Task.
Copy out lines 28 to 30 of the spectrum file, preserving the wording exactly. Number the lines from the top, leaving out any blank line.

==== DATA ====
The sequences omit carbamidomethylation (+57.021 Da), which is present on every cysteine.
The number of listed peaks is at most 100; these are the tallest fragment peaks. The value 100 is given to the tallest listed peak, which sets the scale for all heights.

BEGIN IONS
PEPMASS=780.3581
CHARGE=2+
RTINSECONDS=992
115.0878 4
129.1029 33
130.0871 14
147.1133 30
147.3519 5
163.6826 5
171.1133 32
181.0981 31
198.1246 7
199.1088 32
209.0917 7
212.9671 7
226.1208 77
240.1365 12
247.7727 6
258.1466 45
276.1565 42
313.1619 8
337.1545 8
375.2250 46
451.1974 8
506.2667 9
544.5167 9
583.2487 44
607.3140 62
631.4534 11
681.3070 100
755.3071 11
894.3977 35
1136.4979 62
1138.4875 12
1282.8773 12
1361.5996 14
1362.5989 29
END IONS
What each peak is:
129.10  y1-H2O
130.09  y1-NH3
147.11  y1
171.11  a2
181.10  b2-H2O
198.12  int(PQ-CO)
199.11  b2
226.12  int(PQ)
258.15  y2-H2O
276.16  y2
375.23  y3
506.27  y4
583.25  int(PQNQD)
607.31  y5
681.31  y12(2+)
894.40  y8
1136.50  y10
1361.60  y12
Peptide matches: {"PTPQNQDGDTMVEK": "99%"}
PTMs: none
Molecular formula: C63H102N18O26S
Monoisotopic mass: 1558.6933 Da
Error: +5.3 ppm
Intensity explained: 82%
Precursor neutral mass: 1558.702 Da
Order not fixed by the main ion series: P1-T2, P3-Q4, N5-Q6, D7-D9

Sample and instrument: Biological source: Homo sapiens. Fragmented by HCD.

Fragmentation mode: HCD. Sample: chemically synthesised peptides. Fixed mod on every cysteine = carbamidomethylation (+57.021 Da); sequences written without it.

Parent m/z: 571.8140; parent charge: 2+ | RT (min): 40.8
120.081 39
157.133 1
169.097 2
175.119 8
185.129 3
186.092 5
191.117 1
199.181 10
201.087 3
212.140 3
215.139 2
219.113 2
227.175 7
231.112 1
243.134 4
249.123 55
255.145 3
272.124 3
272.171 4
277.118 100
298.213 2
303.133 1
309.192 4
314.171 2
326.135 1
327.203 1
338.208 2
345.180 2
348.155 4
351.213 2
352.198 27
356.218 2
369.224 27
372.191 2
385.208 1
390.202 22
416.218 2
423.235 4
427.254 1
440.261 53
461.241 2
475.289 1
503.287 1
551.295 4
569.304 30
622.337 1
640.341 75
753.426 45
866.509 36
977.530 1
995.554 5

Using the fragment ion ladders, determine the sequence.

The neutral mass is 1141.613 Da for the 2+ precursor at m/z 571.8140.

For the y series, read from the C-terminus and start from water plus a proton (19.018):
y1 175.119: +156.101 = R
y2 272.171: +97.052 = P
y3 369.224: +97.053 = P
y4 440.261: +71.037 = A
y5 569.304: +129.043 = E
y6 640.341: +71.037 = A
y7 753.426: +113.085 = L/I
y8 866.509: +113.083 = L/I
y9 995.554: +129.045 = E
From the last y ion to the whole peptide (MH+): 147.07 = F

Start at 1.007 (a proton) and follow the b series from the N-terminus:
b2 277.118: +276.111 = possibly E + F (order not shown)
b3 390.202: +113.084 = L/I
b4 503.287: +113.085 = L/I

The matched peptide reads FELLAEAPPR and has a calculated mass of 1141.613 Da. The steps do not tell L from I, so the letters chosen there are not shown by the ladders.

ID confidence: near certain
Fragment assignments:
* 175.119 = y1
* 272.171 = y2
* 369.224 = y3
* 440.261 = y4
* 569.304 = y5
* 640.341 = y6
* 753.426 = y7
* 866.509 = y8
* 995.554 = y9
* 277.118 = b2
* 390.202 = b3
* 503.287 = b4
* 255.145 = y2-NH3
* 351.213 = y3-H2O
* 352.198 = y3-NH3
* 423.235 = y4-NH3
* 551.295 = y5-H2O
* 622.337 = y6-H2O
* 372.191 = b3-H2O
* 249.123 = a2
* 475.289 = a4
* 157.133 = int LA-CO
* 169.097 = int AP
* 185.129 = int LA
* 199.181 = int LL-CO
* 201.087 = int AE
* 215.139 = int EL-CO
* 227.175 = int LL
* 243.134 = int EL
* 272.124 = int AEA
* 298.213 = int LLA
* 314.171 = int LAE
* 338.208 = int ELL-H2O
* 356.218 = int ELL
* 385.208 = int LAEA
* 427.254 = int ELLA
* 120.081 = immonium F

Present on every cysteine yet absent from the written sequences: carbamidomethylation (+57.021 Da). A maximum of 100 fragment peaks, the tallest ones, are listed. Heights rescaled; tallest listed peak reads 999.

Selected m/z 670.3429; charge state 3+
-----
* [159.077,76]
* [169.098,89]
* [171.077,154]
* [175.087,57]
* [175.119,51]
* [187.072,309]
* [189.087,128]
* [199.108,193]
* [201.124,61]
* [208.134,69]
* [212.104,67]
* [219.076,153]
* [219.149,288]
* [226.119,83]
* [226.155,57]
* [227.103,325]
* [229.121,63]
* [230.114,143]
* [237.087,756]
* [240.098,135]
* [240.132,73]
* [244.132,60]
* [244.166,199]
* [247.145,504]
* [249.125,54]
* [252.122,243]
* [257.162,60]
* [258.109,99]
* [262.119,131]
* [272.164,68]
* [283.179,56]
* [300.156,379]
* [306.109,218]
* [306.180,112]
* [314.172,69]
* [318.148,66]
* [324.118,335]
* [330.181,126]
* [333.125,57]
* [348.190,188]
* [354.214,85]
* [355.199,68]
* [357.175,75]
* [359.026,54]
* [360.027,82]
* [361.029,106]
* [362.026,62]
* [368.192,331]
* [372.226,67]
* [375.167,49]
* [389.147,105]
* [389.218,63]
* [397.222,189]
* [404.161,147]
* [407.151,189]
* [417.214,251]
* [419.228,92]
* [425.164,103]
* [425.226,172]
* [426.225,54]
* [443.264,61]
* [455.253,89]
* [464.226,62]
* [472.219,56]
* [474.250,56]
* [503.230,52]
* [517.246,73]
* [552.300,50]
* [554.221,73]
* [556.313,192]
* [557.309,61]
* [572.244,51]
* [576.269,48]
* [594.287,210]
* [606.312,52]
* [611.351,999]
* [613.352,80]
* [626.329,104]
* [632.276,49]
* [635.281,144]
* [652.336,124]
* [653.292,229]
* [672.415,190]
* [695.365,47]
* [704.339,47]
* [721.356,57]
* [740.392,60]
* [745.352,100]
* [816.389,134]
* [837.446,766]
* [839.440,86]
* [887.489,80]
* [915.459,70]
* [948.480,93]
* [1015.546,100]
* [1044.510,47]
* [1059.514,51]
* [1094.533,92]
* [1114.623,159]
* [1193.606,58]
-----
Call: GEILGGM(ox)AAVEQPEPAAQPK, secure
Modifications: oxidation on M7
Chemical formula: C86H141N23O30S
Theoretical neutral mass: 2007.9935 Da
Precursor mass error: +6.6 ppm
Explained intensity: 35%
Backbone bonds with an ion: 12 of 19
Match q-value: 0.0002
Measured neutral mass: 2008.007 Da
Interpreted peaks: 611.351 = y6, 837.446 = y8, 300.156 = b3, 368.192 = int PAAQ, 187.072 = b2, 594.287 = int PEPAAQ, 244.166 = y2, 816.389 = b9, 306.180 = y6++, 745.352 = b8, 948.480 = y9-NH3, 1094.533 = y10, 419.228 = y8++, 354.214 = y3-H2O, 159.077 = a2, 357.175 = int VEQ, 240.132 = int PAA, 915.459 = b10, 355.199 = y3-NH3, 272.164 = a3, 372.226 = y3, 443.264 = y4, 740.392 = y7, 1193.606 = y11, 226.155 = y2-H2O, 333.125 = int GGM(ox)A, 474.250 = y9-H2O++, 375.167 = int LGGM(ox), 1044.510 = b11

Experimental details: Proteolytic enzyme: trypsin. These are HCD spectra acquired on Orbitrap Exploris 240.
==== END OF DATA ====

506.2667 9
544.5167 9
583.2487 44